Every government dreams of reforming the federation, but dreams usually end in disappointment. Malcolm Turnbull should know this.
Consider his predecessor. Tony Abbott always had a love-hate relationship with federalism. His attitude to the states in Battlelines ranges from ambivalent to hostile. As Howard government health minister he helped orchestrate the “local” takeover of Devonport’s Mersey Hospital from the Tasmanian state government – a takeover underwritten by the Commonwealth government, of course.
But in his 2013 budget reply speech as opposition leader, Abbott suddenly declared that under a Coalition government the states would be “sovereign in their own sphere”.
It was an important moment. That phrase had been used by the Australian founders. During the 1897 federation conference Edmund Barton said the goal was “to create a system of government under which, as to over all the powers they retain, the States will be supreme and sovereign in their own sphere.”
The technical structure of our constitution says that everything not expressly given to the Commonwealth government is to be left to the states. But to say that the states are sovereign is to go further than legalities – it is to assert that the states have fields of control which cannot legitimately be usurped by the Commonwealth.
Of course, in the 21st century the states are anything but sovereign. There is no area of state constitutional responsibility that does not have the federal government slobbering all over it. These days health, education and infrastructure are all, in practice, joint Commonwealth-state endeavours. The Commonwealth dominates the collection of taxation and distributes funds for the states to spend. But funding tends to come with conditions, and the Commonwealth uses the leverage it gains from its revenue to pursue its own goals in the areas of health and education.
It is hard to imagine a system of governance worse for accountability, for transparency, even for democracy than to have one level of government raise funds and the other level spend it.
Abbott commissioned a taskforce in his own department to produce a white paper into federal reform. The taskforce produced a discussion paper and four issues papers but then quietly disappeared – the promised green paper (to be “released in the first half of 2015”) and white paper (“by the end of 2015”) never materialised.
One explanation for the quiet death of Abbott’s federation agenda was the general drift that characterised his last year in office. But part of it was almost certainly because the taskforce had thrown up some very radical solutions to the problems of Australian federalism – like removing the Commonwealth from schooling altogether, or the Commonwealth directly spending more of the money that it raises, or encouraging the states to raise more money themselves – that were a bit too bold for the Government’s taste.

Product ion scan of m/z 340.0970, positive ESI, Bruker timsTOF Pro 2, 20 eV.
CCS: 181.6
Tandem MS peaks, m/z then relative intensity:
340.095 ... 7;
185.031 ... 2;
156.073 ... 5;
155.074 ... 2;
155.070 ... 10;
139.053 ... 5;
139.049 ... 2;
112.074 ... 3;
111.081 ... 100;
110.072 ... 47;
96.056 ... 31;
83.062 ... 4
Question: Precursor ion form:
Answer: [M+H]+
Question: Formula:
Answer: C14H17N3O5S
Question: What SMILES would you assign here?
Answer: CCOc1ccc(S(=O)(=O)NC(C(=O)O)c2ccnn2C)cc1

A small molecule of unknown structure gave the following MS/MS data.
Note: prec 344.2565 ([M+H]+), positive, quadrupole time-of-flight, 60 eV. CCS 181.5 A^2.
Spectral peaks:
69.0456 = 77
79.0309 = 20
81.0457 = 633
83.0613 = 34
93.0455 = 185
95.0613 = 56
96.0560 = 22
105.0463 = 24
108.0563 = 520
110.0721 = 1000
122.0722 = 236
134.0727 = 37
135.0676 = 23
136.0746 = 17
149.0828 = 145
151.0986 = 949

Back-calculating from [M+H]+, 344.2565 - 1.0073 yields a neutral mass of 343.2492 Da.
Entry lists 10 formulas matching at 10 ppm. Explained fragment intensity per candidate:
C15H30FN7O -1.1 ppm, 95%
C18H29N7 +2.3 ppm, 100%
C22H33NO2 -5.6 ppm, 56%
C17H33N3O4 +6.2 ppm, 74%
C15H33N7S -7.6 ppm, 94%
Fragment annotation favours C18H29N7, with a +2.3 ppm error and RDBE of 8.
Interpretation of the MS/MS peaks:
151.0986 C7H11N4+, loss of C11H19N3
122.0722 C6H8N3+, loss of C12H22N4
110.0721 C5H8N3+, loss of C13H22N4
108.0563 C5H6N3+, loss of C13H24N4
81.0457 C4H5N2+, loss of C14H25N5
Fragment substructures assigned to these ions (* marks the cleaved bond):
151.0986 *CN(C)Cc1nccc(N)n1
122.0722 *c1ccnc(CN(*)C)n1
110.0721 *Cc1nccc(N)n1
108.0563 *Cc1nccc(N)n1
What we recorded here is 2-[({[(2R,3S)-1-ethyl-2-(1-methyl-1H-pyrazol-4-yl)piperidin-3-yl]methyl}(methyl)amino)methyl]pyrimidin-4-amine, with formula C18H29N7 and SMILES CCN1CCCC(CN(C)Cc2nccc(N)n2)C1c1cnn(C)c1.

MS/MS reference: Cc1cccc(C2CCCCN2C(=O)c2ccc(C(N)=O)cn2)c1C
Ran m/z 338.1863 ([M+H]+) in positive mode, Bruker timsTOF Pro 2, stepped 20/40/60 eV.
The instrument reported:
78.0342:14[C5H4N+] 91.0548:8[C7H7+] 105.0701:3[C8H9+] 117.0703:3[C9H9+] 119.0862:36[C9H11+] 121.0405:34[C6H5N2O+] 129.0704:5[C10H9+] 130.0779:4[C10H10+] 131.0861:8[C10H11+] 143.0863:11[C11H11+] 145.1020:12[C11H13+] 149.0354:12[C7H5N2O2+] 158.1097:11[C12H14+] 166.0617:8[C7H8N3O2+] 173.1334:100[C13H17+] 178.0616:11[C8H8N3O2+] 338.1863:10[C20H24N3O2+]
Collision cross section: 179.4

There are fundamental structural problems with Australia’s federal system. Almost any solution is radical. Turnbull is not the first prime minister to propose returning income tax powers to the states, and he’s not the first to abandon it on political grounds.
Political strategists often point out that voters don’t care about which level of government is responsible for what policy area. If a road has a pothole, they just want it fixed. They don’t want to be told by a politician that it is a state or local responsibility. Newbies to federal politics quickly find themselves discussing local traffic lights with constituents rather than foreign policy.
Yes, vertical fiscal imbalance – the term which describes the disjuncture between the Commonwealth’s taxing and the state government’s spending – is an esoteric problem. But then again, the federation is an esoteric topic. Constitutional limitations on government are esoteric. Just because a problem is esoteric does not mean it is unimportant.
Unfortunately no government has successfully made these esoteric issues relevant – outlined the relationship between fixing the federation and practical policy consequences. “Stop the blame game” is a great catchphrase but it’s not quite great enough to justify major reform.
So Turnbull’s failure to win the state income tax argument against a group of self-interested premiers last week should not have been a surprise.
If, as some commentators have argued, Turnbull is playing a long game – by showing that the state governments would rather complain about being underfunded than to take financial responsibility for their own public services – then more power to him. The question is whether the goal of that long game is simply to justify reducing the amount the Commonwealth gives to the states for health and education in the 2016 budget, or to lay the foundation for a deeper reform of the federation itself.
Turnbull has a lawyer’s understanding of how Australia’s federation today looks nothing like the constitution originally prescribed, and he has a politician’s understanding of how to deal with the states. But the federation question is about more than just politics and law. It’s about how we conceive the Australian nation. It’s about whether power should be divided between states and the Commonwealth or whether we should accept the centralisation of power as inevitable. Are states sovereign? Or are they just subservient?